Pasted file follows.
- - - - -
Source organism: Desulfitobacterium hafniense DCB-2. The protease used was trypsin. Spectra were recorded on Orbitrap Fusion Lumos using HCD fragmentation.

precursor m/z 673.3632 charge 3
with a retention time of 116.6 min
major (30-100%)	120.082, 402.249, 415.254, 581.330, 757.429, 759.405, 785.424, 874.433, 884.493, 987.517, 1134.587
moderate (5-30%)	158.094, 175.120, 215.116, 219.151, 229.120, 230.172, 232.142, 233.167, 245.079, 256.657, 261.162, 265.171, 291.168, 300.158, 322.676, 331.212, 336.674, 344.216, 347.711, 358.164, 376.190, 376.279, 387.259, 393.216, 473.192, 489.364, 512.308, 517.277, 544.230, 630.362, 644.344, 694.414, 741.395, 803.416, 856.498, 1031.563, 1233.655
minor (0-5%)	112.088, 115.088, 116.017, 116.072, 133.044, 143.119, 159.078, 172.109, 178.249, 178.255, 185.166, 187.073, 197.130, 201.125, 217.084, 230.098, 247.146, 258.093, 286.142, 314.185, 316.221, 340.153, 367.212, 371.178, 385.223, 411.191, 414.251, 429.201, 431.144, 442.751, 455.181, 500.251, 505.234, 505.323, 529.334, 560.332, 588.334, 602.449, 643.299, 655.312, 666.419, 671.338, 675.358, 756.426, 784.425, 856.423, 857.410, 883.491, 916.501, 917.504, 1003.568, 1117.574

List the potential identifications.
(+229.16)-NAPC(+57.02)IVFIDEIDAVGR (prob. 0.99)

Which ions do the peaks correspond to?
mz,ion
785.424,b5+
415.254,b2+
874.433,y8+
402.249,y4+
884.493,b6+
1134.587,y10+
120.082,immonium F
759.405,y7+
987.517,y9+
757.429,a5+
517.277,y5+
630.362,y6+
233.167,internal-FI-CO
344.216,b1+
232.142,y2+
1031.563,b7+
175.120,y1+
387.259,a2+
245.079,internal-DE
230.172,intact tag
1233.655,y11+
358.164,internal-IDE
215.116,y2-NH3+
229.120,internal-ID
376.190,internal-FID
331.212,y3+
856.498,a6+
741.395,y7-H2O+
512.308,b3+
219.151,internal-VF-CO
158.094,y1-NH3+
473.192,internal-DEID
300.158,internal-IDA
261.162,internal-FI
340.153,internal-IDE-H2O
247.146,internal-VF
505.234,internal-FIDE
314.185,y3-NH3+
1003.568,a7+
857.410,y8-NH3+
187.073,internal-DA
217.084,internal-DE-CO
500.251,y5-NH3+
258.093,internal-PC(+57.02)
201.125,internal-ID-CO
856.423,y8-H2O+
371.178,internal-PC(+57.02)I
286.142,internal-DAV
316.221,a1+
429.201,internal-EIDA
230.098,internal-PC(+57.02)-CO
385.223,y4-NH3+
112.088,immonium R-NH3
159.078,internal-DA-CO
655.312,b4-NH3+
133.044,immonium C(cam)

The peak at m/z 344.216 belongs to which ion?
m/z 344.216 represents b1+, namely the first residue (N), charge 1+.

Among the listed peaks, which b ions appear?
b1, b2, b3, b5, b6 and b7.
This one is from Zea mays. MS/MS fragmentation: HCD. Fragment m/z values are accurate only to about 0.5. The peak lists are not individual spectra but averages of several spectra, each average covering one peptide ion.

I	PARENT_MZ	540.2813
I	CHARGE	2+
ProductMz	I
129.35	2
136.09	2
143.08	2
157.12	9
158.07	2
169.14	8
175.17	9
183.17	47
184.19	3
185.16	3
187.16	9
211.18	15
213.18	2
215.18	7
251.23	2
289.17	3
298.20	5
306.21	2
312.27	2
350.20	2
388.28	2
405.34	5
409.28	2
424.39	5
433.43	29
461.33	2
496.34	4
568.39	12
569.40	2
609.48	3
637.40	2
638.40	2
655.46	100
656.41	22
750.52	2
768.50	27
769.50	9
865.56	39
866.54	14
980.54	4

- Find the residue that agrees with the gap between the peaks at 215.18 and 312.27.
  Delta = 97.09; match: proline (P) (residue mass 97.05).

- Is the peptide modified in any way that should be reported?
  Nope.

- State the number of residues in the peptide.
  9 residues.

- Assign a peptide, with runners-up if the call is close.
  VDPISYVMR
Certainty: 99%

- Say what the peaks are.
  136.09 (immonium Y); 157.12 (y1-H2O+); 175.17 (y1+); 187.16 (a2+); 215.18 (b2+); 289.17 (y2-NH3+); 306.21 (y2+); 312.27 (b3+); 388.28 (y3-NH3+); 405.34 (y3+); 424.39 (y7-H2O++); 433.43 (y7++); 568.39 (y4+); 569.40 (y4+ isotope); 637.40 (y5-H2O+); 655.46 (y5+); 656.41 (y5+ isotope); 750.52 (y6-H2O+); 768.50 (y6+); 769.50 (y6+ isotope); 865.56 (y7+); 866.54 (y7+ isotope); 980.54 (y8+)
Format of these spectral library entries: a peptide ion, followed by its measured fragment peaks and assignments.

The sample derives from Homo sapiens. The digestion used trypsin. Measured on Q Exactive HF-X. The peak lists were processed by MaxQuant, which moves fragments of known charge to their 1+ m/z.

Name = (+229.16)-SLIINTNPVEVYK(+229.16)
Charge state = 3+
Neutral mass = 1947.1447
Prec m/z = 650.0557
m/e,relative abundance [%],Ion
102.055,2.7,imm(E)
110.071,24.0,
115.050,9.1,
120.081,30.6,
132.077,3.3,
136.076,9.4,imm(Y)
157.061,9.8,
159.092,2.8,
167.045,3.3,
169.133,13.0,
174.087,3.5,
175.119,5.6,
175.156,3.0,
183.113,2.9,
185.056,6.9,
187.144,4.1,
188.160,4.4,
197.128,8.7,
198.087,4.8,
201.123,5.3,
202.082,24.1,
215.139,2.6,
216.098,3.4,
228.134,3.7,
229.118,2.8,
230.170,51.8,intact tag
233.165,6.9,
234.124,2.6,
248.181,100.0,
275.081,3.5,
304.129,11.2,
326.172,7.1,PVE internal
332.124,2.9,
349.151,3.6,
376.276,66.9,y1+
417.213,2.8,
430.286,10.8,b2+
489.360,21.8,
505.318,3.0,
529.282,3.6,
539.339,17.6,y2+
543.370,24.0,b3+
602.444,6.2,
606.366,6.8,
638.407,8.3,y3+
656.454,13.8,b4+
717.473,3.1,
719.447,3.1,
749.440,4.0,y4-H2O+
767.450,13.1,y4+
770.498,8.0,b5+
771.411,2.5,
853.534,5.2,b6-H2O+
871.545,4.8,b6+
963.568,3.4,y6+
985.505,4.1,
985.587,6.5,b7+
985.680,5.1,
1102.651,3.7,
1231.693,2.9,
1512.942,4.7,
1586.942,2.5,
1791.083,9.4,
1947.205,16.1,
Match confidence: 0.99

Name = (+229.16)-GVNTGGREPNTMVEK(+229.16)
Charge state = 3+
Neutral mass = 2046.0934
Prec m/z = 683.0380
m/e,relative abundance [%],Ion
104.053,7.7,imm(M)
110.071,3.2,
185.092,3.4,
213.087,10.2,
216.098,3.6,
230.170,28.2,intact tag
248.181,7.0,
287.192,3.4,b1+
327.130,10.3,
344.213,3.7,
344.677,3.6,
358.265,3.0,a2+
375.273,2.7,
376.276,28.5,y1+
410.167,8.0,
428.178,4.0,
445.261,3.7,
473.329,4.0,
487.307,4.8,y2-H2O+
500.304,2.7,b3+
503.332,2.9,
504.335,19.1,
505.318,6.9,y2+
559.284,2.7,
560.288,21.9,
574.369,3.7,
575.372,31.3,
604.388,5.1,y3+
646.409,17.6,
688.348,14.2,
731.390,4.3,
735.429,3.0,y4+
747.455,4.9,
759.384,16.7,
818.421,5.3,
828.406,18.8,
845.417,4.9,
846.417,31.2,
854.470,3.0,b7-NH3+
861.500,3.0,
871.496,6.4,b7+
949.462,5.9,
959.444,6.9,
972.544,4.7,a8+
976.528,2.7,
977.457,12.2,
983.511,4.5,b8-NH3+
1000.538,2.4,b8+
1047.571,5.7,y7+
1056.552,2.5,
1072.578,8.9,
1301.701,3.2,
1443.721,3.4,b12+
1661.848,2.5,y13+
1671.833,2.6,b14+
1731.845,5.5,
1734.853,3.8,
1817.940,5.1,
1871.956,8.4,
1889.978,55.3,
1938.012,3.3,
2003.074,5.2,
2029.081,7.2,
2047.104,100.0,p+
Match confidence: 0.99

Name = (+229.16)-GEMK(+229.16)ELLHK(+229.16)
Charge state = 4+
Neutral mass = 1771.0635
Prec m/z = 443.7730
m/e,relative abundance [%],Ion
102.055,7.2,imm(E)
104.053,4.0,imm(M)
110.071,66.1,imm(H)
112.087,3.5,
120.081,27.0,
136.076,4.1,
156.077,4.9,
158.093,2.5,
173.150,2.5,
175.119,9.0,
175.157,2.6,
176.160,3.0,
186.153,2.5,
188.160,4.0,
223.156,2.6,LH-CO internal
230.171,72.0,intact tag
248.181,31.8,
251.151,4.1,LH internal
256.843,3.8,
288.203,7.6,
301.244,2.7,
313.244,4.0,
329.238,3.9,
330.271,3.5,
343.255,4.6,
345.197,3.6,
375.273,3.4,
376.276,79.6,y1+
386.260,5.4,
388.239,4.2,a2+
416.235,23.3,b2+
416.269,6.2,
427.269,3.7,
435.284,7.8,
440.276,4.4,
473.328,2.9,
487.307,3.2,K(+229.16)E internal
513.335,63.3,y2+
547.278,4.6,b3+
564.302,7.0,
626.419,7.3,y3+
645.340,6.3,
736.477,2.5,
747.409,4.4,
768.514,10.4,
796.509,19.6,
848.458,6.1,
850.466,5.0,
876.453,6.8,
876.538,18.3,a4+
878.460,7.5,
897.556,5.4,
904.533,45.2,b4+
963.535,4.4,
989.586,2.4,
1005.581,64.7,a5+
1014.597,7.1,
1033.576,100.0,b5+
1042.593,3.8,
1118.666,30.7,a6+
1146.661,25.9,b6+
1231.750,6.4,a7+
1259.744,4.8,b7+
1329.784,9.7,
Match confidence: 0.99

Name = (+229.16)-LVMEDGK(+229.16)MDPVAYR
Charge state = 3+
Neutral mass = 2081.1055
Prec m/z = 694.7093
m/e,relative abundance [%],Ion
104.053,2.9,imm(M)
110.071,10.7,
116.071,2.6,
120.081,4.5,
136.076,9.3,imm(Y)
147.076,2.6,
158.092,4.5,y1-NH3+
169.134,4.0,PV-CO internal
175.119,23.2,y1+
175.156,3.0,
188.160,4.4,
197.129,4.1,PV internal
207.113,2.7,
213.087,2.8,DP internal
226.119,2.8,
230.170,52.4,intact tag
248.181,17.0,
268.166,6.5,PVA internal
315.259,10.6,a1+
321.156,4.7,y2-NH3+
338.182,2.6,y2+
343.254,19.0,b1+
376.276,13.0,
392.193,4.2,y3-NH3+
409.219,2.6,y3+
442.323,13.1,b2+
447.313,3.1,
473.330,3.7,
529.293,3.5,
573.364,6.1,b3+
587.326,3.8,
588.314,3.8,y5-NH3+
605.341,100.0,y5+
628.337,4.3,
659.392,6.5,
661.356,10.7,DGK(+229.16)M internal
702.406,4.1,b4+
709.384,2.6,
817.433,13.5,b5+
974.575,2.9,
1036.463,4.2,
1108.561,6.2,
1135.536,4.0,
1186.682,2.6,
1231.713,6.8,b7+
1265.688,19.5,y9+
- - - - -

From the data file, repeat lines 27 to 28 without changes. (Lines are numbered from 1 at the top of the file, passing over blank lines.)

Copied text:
175.120,y1+
387.259,a2+